Jan 202011

Early January marked the arrival of Peter and Sally, along with their good friend Margaret, who had made a booking several months before to stay with us in our self-catering apartment. They flew in to Valencia and hired a car at the airport, arriving by about midday – which meant they had had a very early start in the UK. When commenting that they obviously had no trouble finding us, since they made the trip from the airport so quickly, it emerged they knew the whole area really well, as they used to own a holiday property in Xeraco, the next town north along the coast from Gandia. So this was something of a trip down memory lane for them, visiting all the places that they knew and loved when they were regular visitors to the area.

They had booked our self-catering apartment as they thought that a self-catering holiday would be the best option for them and give them the greatest level of independence, but they often chose to dine with us in the main part of the house in the evenings. Each evening they would tell us of the trips they had made that day, comparing the area with how they remembered it when they last came – 15 years ago! They saw many changes, but also had to agree that Gandía had developed into a truly vibrant town, and one which had so much more to offer than in the past.

They made excursions both north and south along the Costa Blanca, as well as inland to Xeraco with its famous castle, and picturesque Guadalest – also with a castle and quaint winding streets and tourist shops. Other places of interest for them along the Costa Blanca included Calpe, Denia and Benidorm, as well as Cullera, Tavernes, and the famous monastery at Simat just a very short drive from here.

They found it intriguing and gratifying to revisit all their old places again, and were pleased to see that the area had evolved so nicely and managed to retain its charm and character. Far from being put off and wishing they had not gone back to revisit happy memories, they felt it had been a very worthwhile experience, and after a week’s stay in the apartment their only feeling was that maybe they would return for another visit, and the next time in warmer weather. The winter sunshine had certainly favoured them with lovely weather during their stay, but they felt it would be a good idea to be able to take advantage of our swimming pool and gardens more on their next trip. We certainly look forward to seeing them again, and hope they find their next trip as worthwhile as this one.

Relevant information for  Self Catering Holidays Spain

Costa Blanca Holidays

Jan 092011

Train Travel in Spain
Many British travellers will dread the thought of train travel, based mainly on their experiences at the mercy of British Rail and its various successors. Cancelled trains, delayed services, overcrowding and general decay of the infrastructure make rail travel in the UK an experience not to be relished. Certainly, some improvements have been made in rolling stock, but even so if you do happen to get on a punctual and comfortable train, the chances are that you will still feel you have paid a high price for the privilege.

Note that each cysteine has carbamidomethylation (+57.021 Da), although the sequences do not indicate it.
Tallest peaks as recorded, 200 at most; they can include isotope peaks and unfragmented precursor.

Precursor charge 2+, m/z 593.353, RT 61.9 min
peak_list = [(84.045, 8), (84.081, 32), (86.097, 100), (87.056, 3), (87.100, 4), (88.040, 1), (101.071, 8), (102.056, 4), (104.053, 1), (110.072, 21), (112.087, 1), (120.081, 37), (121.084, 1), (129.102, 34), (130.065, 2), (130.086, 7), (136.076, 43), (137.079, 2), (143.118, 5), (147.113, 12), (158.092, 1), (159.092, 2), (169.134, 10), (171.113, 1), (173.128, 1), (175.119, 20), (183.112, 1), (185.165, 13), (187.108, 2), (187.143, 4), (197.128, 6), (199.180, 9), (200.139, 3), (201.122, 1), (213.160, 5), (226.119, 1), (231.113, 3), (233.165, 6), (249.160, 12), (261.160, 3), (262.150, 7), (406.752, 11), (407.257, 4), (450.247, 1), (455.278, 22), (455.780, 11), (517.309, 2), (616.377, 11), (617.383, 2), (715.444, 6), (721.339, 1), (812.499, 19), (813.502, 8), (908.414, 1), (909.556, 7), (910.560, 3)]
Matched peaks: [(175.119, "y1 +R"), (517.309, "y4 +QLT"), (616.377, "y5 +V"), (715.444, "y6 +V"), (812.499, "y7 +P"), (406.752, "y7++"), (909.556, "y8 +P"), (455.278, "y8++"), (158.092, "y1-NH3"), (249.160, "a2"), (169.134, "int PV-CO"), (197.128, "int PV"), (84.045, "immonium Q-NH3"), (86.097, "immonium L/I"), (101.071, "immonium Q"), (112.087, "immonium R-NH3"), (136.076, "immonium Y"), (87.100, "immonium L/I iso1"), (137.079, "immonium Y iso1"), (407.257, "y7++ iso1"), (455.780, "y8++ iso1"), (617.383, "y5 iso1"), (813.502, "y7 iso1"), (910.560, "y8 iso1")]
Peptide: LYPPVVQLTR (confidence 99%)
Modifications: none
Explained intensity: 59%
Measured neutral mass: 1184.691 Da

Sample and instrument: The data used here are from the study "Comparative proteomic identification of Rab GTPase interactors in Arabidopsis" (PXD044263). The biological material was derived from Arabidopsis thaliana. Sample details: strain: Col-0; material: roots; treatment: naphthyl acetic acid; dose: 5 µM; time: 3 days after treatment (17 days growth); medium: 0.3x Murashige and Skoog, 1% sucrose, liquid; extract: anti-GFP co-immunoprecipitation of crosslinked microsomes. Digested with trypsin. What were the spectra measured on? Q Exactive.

It was therefore with some trepidation that I embarked on my first long distance train journey in Spain, namely from Valencia to Barcelona. However, I had used my local train on many occasions to reach Valencia City, and had always been impressed with the reliability and relative comfort of this short-distance service, so was prepared to embark on this longer trip with an open mind.

The first thing to do of course for any trip is to buy the ticket. Being well accustomed to purchasing air tickets on-line, I decided to try and see if this was possible with the Spanish national rail company – Renfe. Visiting their website at www.renfe.com was excellent. You can choose your language if you don’t feel confident at negotiating the site in Spanish, put in your travel dates, your starting point and destination, and hit “enter”. The entire choice of trains for the route in question on your days of travel there and (if applicable) back appear, together with the fares on offer for each train. These will vary according to the time of day, speed of the train, class of seat and availability still left on each train – much the same principle as when purchasing a budget airline ticket. Special offers are highlighted with symbols to draw your attention to them. If you are booking 2 or 3 weeks in advance, it is possible, for example, to travel from Valencia to Barcelona for as little as €17. Once you have selected your preferred option, you enter your debit or credit card details (no extra charge for using them, either!), click to continue, and the purchase is complete. You can then either print your tickets at home (which is probably the simplest option), or obtain them at a railway ticket machine by entering your unique booking reference number.

Having now used trains to both Barcelona and Madrid (the latter using the new high-speed “AVE” service), I can only say that it is a totally different, and much more civilised, experience compared to rail travel in Great Britain. You present your ticket at the entrance to the platform, put your luggage on the X-ray scanner machine, and board the train. The coaches are clearly numbered, so you simply find your coach, and then your reserved seat according to the number that is printed on your ticket. All ticket purchases incorporate a reserved seat, so there is no overcrowding, everyone has their own seat, and never have I seen anyone have to stand for any part of their journey!